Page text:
• FIG. 1A illustrates power spectra of a transmitted optical signal corresponding to the data communications link of FIG. 1; [0034]
  • FIG. 2 illustrates a wavelength-division-multiplexed (WDM) data communications link in accordance with a preferred embodiment; [0035]
  • FIG. 2A illustrates a power spectrum of a transmitted optical signal corresponding to the WDM data communications link of FIG. 2; [0036]
  • FIG. 3 illustrates a long-cavity vertical cavity surface emitting laser (VCSEL) in accordance with a preferred embodiment; [0037]
  • FIG. 4 illustrates a conceptual diagram of a lateral overgrowth process corresponding to the VCSEL of FIG. 3 in accordance with a preferred embodiment; [0038]
  • FIG. 5 illustrates a VCSEL having a concave distributed Bragg reflector (DBR) mirror in accordance with a preferred embodiment; [0039]
  • FIG. 6 illustrates a perspective cut-away view of a VCSEL having a concave DBR mirror in accordance with a preferred embodiment; [0040]
  • FIG. 7 illustrates a perspective cut-away view of a VCSEL having a concave DBR mirror in accordance with a preferred embodiment; [0041]
  • FIG. 8 illustrates steps for forming a concave DBR mirror in accordance with a preferred embodiment; [0042]
  • FIG. 9 illustrates a VCSEL having a convex DBR mirror in accordance with a preferred embodiment; and [0043]
  • FIG. 10 illustrates steps for forming a convex DBR mirror in accordance with a preferred embodiment.[0044]
  • DETAILED DESCRIPTION
  • FIG. 1 illustrates an optical communications link [0045] 100 in accordance with a preferred embodiment, comprising a single-transverse-mode (STM), multiple-longitudinal-mode (MLM) VCSEL source 102, a single-mode fiber 104, and a receiver 106. The example of FIG. 1 shows the optical communications link 100 in a simplified form, showing only a single source node, such as a workstation 108, and a single destination node, such as a router 110. It is to be appreciated that the optical communications link 100 will generally be part of a larger enterprise network having many more source and destination nodes. The exemplary optical communications link 100 of FIG. 1 is a single-channel link, it being understood that it may be readily configured in a multiple-channel WDM implementation, as will be described infra with respect to FIG. 2. The exemplary optical communications link 100 of FIG. 1 is unidirectional or half-duplex, i.e., data is communicated only from the workstation 108 to the router 110 over the that link. A separate optical communications link (not shown) may be added to transmit data from the router 110 to the workstation 108. It is to be appreciated, however, that a bidirectional or full-duplex link would be within the scope of the preferred embodiments.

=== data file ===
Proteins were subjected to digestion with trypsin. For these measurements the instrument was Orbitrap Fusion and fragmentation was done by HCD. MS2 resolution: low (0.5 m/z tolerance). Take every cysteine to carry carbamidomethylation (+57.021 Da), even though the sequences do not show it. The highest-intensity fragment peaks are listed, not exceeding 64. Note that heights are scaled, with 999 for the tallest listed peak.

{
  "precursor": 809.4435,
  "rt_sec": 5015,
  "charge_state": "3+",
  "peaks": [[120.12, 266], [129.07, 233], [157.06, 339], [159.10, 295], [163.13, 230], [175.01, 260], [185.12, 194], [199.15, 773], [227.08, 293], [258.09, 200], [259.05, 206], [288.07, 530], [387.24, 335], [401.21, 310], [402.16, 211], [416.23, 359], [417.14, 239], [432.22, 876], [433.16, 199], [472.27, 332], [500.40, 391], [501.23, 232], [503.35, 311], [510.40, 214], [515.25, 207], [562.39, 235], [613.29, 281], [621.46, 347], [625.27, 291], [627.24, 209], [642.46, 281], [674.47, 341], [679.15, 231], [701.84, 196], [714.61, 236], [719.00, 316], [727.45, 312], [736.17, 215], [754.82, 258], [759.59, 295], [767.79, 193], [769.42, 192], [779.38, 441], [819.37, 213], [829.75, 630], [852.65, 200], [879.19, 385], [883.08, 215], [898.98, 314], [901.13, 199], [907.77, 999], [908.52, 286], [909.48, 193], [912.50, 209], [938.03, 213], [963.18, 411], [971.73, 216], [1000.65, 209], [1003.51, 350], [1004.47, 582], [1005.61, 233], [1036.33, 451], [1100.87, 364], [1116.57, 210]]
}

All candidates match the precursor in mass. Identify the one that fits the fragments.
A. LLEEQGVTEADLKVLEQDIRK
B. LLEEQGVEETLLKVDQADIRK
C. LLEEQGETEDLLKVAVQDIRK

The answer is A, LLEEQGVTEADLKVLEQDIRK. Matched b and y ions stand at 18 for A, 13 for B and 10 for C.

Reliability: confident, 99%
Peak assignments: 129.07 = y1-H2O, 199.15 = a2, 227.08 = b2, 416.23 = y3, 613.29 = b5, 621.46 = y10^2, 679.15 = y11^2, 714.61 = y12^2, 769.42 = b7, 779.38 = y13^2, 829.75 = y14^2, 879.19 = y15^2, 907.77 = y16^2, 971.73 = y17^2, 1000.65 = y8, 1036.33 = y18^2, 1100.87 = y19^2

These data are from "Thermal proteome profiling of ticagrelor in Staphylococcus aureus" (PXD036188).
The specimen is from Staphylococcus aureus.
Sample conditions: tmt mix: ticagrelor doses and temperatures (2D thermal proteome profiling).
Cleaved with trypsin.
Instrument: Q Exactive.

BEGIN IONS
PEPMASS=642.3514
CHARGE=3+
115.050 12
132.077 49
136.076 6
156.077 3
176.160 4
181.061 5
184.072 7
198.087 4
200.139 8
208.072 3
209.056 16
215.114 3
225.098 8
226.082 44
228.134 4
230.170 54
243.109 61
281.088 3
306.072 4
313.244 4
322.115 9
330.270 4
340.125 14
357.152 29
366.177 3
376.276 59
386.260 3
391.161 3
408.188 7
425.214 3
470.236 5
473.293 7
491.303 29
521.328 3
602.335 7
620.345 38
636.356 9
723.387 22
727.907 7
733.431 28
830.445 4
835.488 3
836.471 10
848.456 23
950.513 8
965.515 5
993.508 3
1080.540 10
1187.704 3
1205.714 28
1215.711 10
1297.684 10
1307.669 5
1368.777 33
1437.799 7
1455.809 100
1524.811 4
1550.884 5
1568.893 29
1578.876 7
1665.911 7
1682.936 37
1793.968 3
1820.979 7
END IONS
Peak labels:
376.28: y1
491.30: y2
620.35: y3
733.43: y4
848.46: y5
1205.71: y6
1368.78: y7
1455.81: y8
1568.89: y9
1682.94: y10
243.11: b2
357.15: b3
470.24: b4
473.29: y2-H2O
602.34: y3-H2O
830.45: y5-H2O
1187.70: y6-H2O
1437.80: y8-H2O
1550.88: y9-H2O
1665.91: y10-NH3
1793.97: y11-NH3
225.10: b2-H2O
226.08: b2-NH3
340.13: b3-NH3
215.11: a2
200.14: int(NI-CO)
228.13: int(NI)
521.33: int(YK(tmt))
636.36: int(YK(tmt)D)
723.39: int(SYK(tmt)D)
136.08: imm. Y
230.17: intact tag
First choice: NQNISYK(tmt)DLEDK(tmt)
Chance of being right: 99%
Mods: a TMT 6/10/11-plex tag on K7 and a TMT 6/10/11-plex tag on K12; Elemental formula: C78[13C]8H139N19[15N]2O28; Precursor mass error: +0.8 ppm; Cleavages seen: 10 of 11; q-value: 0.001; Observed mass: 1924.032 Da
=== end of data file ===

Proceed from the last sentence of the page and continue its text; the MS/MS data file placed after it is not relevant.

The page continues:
• The single-mode fiber [0046] 104 may generally be any optical fiber that maintains single transverse mode behavior for the wavelengths of interest. As known in the art, optical fibers are inherently multiple-longitudinal-mode devices (provided, of course, that the longitudinal modes of interest are within their passband), and so optical fibers are generally not characterized in terms of longitudinal-mode propagation. Therefore, the simpler term “single mode fiber” shall be used herein instead of “single transverse mode fiber,” it being understood that multiple longitudinal modes are propagated unless otherwise indicated.